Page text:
Straight Flush, a new book about the rise and fall of Absolute Poker that has drawn criticism from the poker community well before hitting the shelves, will be released next month.
Author Ben Mezrich’s site calls the story a “larger-than-life true tale of a group of American college buddies who brilliantly built a billion-dollar poker colossus.”
When Mezrich announced that he would be writing the book, calling the story “very American,” members of 2+2 urged him to tell both sides of the story.
The description of the book, now available for pre-order and out May 28, appears to dismiss the heavily documented cheating scandals at Absolute Poker that robbed players of millions of dollars.
Instead, Mezrich writes of “rags-to-riches” University of Montana frat brothers “earning more than a million dollars a day, following savvy business strategy and even better luck.”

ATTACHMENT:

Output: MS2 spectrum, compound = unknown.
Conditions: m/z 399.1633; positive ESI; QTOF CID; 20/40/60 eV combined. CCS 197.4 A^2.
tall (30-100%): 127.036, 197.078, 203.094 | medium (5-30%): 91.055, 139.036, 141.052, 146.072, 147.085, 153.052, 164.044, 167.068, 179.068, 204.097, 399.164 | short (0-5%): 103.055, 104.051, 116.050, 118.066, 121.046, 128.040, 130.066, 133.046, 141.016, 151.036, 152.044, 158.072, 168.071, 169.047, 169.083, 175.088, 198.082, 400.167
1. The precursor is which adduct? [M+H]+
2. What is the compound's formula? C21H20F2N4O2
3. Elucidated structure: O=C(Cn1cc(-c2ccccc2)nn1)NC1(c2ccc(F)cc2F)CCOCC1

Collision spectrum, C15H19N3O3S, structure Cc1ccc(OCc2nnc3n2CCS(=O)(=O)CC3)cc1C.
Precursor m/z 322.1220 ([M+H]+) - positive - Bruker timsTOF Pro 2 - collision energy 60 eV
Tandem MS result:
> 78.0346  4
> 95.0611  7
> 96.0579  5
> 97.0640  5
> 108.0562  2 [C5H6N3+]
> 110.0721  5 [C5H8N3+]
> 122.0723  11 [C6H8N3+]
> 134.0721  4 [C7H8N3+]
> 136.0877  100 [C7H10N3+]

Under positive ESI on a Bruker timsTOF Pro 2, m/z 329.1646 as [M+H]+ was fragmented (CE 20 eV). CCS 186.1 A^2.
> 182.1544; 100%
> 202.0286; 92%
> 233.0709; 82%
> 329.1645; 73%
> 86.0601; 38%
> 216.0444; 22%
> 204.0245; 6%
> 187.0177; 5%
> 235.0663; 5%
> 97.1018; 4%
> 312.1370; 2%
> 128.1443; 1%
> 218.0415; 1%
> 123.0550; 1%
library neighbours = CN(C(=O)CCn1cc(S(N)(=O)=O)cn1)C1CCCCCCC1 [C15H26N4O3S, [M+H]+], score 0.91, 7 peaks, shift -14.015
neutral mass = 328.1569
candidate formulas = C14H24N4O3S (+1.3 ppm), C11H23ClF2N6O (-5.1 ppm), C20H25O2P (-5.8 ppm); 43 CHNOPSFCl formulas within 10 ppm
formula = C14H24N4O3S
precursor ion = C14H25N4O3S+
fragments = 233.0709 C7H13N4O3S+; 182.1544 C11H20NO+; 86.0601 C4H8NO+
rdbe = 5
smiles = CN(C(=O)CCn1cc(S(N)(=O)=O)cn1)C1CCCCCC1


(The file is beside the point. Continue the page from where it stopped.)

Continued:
Mezrich is well-known for writing Bringing Down the House, about the MIT blackjack card counting syndicate, and The Accidental Billionaires, the story behind Facebook. Both those books were turned into movies.
Pokerfuse learned late last year that Mezrich also had apparent ties to the founders of Absolute Poker as early as 2007.
Straight Flush is “based on extensive insider interviews and participation,” according to Mezrich’s site. While it’s unclear how much of the cheating scandal will be detailed in the story, Mezrich writes that the DOJ was “gunning” for AP—and ultimately shut down the site—because it operated in the “gray area of US and international law.”
Attempts to reach Mezrich by email were unsuccessful.